Health Does regular physical exercice really increase life expectancy?

Maciamo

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The World Health Organization says that insufficient physical activity is one of the leading risk factors for death and recommends that adults should do at least 150 minutes of moderate-intensity physical activity per week. They go even further, claiming that for additional health benefits, adults should increase their moderate-intensity physical activity to 300 minutes per week.

I was making a map showing the percentage of adults practising sports, fitness or other recreational physical activities at least once a week (see below) when it dawned on me that there is actually no correlation between life expectancy and regular physical exercice.

Weekly_physical_activity.png


Life_expectancy_females.png


Life_expectancy_males.png



As you can see, countries where people live the longest are France, Switzerland, Italy and Spain for women, and Switzerland, Italy, Israel and Iceland for men.

I wondered if that could be because Nordic/Germanic people only started being so physically active in the last few decades and that life expectancy could therefore have started at a lower point than in Latin countries, but might be on its way to catch up and overtake them? In other words, Latins may have had a head start thanks to better diets and climate, but once modern lifestyle allows a more varied diet, regular holidays in the sun and plenty of physical exercice for northerners, the gap would shrink and Nordics would eventually live longer.

To verify this, I checked the evolution of life expectancy (OECD data) in Nordic vs Latin countries + Greece.

Country19702015Increase% of weekly PA
Spain72.00 years83.00 years+11.00 years46%
Iceland74.00 years82.50 years+8.50 years70%
France72.20 years82.40 years+10.20 years49%
Italy72.00 years82.60 years+10.60 years26%
Norway74.40 years82.40 years+8.00 years70%
Sweden74.80 years82.30 years+7.50 years71%
Portugal66.70 years81.20 years+14.50 years35%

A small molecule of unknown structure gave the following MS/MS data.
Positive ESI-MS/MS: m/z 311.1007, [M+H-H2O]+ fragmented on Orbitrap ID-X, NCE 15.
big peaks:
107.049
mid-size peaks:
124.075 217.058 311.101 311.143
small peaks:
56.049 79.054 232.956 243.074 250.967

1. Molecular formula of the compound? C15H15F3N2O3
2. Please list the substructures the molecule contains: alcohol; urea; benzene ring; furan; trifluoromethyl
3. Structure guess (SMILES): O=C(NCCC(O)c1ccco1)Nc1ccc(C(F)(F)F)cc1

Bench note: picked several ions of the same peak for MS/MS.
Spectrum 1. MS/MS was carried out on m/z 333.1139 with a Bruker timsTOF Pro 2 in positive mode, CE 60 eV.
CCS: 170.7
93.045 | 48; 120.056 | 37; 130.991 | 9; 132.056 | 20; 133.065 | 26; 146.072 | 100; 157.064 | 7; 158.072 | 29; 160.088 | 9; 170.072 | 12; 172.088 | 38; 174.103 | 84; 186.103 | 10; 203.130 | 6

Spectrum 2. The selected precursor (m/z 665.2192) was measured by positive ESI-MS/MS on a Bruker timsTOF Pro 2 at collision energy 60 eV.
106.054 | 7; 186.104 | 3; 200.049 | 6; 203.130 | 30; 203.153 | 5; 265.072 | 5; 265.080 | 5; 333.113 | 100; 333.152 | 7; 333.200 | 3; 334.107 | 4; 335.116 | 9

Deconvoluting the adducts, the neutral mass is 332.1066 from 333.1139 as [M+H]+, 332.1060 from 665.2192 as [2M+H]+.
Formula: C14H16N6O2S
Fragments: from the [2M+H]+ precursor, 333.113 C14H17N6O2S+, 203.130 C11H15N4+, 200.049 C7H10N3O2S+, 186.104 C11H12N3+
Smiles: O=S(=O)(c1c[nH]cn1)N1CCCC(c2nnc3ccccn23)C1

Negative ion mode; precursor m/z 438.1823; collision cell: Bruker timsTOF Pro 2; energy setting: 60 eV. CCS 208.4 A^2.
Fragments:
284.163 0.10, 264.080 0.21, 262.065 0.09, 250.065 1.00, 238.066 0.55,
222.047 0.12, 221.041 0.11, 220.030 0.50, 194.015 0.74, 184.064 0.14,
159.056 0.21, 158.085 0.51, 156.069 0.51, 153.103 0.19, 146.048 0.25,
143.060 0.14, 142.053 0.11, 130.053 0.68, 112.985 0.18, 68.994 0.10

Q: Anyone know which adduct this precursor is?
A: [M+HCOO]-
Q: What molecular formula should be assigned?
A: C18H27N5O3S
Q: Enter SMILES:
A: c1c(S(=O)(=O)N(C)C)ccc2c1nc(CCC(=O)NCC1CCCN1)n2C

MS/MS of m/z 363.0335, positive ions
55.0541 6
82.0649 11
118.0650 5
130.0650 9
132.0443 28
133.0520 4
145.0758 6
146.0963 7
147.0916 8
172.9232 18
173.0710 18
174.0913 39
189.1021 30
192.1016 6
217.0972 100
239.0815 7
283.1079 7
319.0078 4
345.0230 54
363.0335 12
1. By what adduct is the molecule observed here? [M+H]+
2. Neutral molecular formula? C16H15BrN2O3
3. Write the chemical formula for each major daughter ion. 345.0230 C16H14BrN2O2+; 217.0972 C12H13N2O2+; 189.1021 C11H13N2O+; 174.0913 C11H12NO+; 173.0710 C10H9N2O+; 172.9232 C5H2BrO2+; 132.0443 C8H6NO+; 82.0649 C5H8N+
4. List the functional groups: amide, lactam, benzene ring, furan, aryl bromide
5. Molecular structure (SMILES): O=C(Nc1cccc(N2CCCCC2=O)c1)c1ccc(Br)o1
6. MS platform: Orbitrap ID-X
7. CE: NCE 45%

Greece73.80 years81.10 years+7.50 years23%
Denmark73.30 years80.80 years+7.50 years74%

The data shows that the opposite is true. Countries that don't exercice too much, including Italy and Portugal, gained the most years of life expectancy. Nordic countries and Greece gained the least years of life expectancy. Danish people exercice the most and have the lowest life expectancy in these countries.

There are of course many factors influencing life expectancy. Regarding nutrition, Italian, Swedish and Norwegian people drink the least alcohol, and Portuguese the most. Yet the Portuguese got the bigger boost in life expectancy. The highest meat consumption per capita in Europe is in Spain, while Norway has one of the lowest. Yet Spaniards live longer. Sweden has a lot of vegetarians, while Portugal and Spain hardly have any. Ditto. Obesity is higher in France and Spain than in Scandinavia. Diabetes is the highest in Portugal among the countries listed above.

Cancer rates have no influence of regional variations in life expectancy either. They are high in Denmark, moderate in Norway and low in Sweden, relatively high in France, moderate in Italy and Portugal and low in Spain. Heart disease rates are not very different between these countries and are actually lower in Denmark than in Italy.

You can check all the health-related maps of Europe I made. There is just no simple way to explain why Latin Europeans increased their life expectancy faster than Nordic people. The best correlation seems to be the evolution of GDP per capita, but money itself does not make people live longer. It must be correlated with something that increase together with wealth. Yet Nordic countries are on top of almost every measurable aspect of well being in Europe. They are the happiest, have the highest Human Development Index, the best democracies, the lowest socio*economic inequalities, the best education and welfare systems, exercice the most... But even projections for life expectancy say that the Danes are not going to overtake the Italians, French, Spaniards or even Portuguese for life expectancy in the coming decades. The question is why?
 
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Interesting topic. I think there are also more drug and mental health-related deaths in Northern European countries, with people dying at a very young age, which might skew the statistics slightly.
 
Interesting topic. I think there are also more drug and mental health-related deaths in Northern European countries, with people dying at a very young age, which might skew the statistics slightly.

I hadn't thought about that. Suicide rates are not particularly high in Scandinavia and are in fact lower than in France or Belgium. The hot spots for suicide in Europe are Lithuania, Latvia, Belarus and Ukraine. I looked up drug-related deaths rates and they are highest in Russia, Ukraine, Belarus and Baltic countries, followed by Norway and Finland. So that may be a factor, except that Norway has the highest life expectancy in Scandinavia and Denmark and Sweden have less problems with drug deaths.